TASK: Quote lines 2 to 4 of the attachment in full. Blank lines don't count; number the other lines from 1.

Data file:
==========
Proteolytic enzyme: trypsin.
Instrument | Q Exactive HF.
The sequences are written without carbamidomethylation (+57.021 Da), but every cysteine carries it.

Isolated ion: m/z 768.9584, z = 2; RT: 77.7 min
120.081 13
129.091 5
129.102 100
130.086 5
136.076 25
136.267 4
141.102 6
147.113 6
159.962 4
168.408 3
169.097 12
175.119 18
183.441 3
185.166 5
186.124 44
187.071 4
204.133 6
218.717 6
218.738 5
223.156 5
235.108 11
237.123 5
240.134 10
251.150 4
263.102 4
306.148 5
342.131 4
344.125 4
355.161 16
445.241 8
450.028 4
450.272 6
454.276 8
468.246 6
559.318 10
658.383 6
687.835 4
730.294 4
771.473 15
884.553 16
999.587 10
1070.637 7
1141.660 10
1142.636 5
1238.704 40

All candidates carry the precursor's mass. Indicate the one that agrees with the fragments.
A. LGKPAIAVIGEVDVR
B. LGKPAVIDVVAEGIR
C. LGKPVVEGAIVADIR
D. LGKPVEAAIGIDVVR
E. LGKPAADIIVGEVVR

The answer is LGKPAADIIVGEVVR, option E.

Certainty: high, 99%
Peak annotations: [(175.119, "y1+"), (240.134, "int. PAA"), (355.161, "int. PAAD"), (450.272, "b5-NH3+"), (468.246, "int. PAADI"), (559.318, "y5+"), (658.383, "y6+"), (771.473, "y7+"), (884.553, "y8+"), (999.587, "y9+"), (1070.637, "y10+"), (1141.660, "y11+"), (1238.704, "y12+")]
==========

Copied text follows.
Instrument | Q Exactive HF.
The sequences are written without carbamidomethylation (+57.021 Da), but every cysteine carries it.

Isolated ion: m/z 768.9584, z = 2; RT: 77.7 min